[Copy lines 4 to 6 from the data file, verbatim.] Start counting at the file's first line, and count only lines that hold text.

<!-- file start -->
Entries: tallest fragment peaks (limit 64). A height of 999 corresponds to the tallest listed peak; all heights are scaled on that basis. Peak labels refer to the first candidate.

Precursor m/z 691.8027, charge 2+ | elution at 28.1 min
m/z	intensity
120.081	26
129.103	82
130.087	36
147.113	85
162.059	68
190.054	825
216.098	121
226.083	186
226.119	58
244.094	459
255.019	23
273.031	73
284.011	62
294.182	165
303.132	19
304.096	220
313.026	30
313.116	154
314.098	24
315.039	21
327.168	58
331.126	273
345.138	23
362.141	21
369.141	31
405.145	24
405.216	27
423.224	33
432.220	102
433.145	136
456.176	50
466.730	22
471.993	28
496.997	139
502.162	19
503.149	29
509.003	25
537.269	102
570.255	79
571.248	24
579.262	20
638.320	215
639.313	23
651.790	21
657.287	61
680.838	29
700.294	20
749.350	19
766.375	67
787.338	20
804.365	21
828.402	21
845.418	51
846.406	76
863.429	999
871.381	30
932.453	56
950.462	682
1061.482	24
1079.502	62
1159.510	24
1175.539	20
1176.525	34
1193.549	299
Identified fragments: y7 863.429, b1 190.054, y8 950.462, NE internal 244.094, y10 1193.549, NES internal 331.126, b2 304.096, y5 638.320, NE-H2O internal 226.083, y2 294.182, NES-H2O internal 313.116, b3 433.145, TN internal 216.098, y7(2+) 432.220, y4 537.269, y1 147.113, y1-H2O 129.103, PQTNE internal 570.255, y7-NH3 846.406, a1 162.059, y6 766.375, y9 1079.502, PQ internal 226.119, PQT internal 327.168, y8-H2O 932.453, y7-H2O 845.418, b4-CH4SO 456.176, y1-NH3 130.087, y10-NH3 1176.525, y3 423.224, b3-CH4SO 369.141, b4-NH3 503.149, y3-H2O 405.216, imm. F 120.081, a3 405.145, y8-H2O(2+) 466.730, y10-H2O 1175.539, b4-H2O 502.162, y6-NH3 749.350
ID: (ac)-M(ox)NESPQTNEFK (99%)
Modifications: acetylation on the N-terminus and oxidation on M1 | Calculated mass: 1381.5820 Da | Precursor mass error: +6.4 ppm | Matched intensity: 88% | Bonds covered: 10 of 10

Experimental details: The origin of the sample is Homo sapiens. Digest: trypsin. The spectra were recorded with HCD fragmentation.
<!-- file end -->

120.081	26
129.103	82
130.087	36